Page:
When an individual is charged with driving under the influence in Buck’s County and they refuse a blood test and/or a Breathalyzer or urine test, by Pennsylvania statute, that person will often face a one year additional license suspension as well as the presumption – at a criminal trial – that the person is under the influence of drugs or alcohol. A Buck’s County DUI lawyer can advise an individual on how to appropriately approach these tests.
As a general rule, it is never beneficial to refuse these DUI tests. In fact, in the majority of Pennsylvania DUI cases, a Breathalyzer and/or blood test can lead to an acquittal. So it is always best to submit to any test that a police officer and/or a State Trooper has to administer.
An individual should never be concerned about what substances are inside their system because once a refusal is documented, and after what we call O’Connell warnings are given to an accused, that person then is subjected to the highest conviction for driving under the influence. This is because of the implied consent rule. Implied consent indicates that any person operating a motor vehicle who has been given a driver’s license in Pennsylvania gives implied consent to a blood draw and/or Breathalyzer test at the recommendation of a police officer.
So, even if the person knows that they are under the influence of alcohol, if their test falls below 0.16%, then that person would only be subjected to a second tier DUI charge, which means fewer penalties, fines, and incarcerations.
In cases where the individual is involved in an accident and they are subjected to a hospital, whether or not they are unconscious, the individual is assumed to have given consent to a blood draw and their blood results can be used against them in a prosecution for driving under the influence.
In Pennsylvania, it is well established that consent is always implied, and therefore it is written in the legislative statutes. Even an appeal to the highest court in Pennsylvania, first the superior court and then the supreme court of Pennsylvania would not overturn the legislative intent that has demanded implied consent in most cases involving DUI.
So, there is no reason to constitutionally challenge the implied consent law because once the legislature has determined the law to be put on the books, it is the governing Supreme Court’s rulings that must adhere to the legislative intent. In Pennsylvania, which is an implied consent state, the legislative intent requires that someone is subject to a blood and/or Breathalyzer Test or a heavy burden would otherwise be held against them during any prosecution for DUI.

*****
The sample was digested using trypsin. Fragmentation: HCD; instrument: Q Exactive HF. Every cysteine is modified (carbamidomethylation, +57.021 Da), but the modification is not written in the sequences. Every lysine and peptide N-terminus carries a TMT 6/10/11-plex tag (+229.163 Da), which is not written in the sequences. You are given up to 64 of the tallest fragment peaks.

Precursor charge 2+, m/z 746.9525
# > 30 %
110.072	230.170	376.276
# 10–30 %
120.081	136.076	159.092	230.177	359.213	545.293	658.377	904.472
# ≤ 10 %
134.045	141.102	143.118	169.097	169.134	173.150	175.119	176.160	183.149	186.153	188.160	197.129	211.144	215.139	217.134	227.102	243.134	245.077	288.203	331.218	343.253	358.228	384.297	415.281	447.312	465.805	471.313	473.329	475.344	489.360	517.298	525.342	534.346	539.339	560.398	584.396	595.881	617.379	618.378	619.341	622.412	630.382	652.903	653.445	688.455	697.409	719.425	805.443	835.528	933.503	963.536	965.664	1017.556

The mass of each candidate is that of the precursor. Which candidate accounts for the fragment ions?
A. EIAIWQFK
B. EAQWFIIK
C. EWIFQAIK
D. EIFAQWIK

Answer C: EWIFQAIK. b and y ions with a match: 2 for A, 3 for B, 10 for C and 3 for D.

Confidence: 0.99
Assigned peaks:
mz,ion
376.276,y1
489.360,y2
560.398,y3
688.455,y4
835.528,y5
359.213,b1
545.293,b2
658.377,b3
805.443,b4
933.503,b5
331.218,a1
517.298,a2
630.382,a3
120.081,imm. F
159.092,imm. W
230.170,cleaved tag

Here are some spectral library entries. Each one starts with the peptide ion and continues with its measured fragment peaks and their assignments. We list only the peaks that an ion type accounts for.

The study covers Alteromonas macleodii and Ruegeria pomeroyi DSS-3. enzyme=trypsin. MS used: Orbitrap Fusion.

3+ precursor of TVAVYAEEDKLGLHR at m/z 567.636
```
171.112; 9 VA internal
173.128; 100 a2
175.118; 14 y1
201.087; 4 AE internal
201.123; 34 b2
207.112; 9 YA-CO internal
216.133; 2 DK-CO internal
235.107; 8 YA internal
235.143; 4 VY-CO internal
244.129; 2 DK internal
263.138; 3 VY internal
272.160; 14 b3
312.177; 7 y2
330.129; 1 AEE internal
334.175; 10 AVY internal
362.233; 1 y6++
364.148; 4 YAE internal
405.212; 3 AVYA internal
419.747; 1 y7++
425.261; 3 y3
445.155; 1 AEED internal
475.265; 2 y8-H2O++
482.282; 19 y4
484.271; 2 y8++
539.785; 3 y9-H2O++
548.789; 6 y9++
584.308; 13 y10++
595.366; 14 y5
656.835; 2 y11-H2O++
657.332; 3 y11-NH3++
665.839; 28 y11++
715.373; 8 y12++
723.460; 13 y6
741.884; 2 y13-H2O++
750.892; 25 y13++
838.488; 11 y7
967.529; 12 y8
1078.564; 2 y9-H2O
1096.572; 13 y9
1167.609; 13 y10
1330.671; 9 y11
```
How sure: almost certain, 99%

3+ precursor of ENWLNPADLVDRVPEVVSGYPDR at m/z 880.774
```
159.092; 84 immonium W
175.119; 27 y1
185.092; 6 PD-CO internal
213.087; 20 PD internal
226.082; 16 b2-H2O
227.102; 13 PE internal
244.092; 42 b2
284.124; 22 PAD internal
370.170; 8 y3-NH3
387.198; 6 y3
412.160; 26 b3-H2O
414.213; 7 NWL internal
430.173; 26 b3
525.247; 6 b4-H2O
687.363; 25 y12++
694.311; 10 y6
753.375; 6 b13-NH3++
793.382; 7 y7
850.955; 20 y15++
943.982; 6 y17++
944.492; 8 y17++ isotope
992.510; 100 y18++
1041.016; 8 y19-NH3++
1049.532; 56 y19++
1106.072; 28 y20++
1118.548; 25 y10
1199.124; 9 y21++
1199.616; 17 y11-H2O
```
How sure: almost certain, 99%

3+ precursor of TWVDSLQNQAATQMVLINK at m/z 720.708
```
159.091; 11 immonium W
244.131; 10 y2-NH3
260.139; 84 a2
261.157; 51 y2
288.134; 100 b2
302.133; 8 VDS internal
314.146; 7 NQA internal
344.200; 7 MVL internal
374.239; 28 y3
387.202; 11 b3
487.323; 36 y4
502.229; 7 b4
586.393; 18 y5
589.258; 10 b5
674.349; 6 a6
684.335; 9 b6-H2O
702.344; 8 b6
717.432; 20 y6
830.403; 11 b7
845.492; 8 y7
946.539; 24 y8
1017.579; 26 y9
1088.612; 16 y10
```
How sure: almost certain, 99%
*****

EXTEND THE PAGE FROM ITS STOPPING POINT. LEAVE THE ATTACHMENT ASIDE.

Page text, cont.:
In Pennsylvania, if someone is requested by police and/or other government officials to subject to a blood and/or Breathalyzer exam, upon suspicion of driving under the influence, an individual must consent to such testing. Otherwise, they face an additional one year license suspension and a presumption that they are otherwise under the influence of drugs or alcohol at the time of driving.
This presumption may be enough in and of itself to lead toward convictions. It is always best to submit to these test, however, arguments can be made that a police officer’s request for such testing is overly intrusive and/or lacks probable cause.
Working with an experienced DUI criminal defense attorney ensures that any defenses to such consent are brought to the court’s attention and if the presumption of driving under the influence may be challenged in a way that is constitutionally acceptable it will be.
Therefore, filing motions on a person’s behalf and/or challenging multiple tests given by police, when one test may have been enough, often can lead to an acquittal or dismissal of charges. Police and/or government officials still must follow guidelines for DUI charges that require that only one test be given and that the person must not be overly burdened by such tests.
An experienced criminal defense attorney can raise the proper arguments that can and often do lead to an acquittal of driving under the influence charges.
It is never wise to refuse a test, but once requested to do a blood and/or Breathalyzer test by the police, arguments can be made that the individual would have preferred a Breathalyzer test to a blood test because of personal or medical issues.
If the individual has a substantiated asthma medication and/or condition, they may not be able to participate properly in a Breathalyzer test. Therefore, they should otherwise be given a blood test upon request. Additionally, if they have medically proven problems with taking such blood draws, they should request a Breathalyzer Test – and with the use and training of police, those requests, if they are reasonable should be met.
An experienced criminal defense attorney can argue that an individual should have been given the option of a different test if they were having a problem with the initial test.
Ultimately, not participating fully in one test or another will often lead to an additional penalty of one year license suspension and a presumption that the driver was otherwise unable to operate a motor vehicle safely. But challenging the particular test given, upon a reasonable request by an individual for the other test, is something that courts do take into account and in some cases may lead to an acquittal of all charges.